Arriving in Thailand on the first day of my travels, I had no idea what to expect.
But this is what I found, the Good, the Bad and the ugly.
Here’s 50 things you should expect in South East Asia!
Part 4: Tourism
Just a reminder, if you have travelled through South East Asia before, these posts might not be as interesting to you as it may be for someone contemplating backpacking through this part of the world. Still an interesting read and will definitely make you reminisce on the amazing adventures you had in South East Asia.
The Tourism industry in South East Asia is incredible. Everything is tailored purposely to make it easy and fun for all travellers visiting this part of the world. Everything from the common use of the English language to abundant Tourist Offices, being a tourist in S.E.A isn’t hard. But it’s not without its ugly side.
Tourist uses camera app – Its super effective.
– A budget traveller is not going to have a hard time finding cheap ways to get from city to city. Minibuses are bloody everywhere. If you want to make your way to any far destination by road, the cheapest and easiest way is usually a minibus.
Sadly they’re just not that comfortable. When your packed in like sardines and there’s simply no more seats but the driver, for some reason, wants to pick up his entire extended family, you wont enjoy it that much. But you’ll get used to it, and eventually you’ll develop the life long skill of able to sleep just about anywhere. It’s all part of the fun!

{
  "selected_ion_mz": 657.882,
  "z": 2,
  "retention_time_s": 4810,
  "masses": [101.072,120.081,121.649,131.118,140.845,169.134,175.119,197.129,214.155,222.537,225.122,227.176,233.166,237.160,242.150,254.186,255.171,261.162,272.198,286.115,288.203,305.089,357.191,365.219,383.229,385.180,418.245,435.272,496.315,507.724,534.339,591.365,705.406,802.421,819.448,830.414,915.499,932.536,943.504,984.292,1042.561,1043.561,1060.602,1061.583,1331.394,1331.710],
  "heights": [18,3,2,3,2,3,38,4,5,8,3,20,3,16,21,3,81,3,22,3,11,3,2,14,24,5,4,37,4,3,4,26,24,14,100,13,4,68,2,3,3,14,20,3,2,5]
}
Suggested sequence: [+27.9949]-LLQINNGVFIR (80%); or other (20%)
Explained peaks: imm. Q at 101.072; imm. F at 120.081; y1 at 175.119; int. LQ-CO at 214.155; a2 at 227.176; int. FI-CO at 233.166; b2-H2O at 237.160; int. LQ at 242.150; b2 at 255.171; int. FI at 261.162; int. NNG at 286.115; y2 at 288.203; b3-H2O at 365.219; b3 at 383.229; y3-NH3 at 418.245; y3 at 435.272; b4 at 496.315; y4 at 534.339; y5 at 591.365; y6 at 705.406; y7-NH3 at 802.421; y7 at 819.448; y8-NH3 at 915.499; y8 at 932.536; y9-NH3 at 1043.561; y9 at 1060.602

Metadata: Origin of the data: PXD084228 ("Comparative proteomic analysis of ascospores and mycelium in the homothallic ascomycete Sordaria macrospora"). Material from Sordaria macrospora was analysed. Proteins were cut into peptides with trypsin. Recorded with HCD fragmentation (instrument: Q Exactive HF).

You go to South East Asia, you get a tattoo. Right? Yep, there are places to get a cheap tattoo in every major city and town. A lot of them are actually really good. I’ve watch a few friends get a really good tattoo for under $50, something that would have cost $300-$400 in the west. Obviously if your going to get a tattoo, be safe and sensible about it – what I’m saying is just don’t get a tattoo of a dancing banana on your butt when your drinking on Koh San Road in Bangkok, you know who you are.
Cheap or not, some of this stuff is great!
33. Cheap Electronics and Goods
So there’s a thing called ‘Sweat Shops’. Where poor kids and young adults work in unethical standards to make often cheap and poorly made goods. It’s quite a sad fact, but that’s the world at the moment.
With that aside, it’s nice to know that you can buy just about anything quite cheap in Asia. Most of the time you can find cheap knock-off headphones or shoes or brand-name clothing just about anywhere. You can get anything from tasers to paintball guns to a pet monkey. Many people come to South East Asia for the shopping – and most return home with a broken set of sub-par headphones or bent selfie-stick.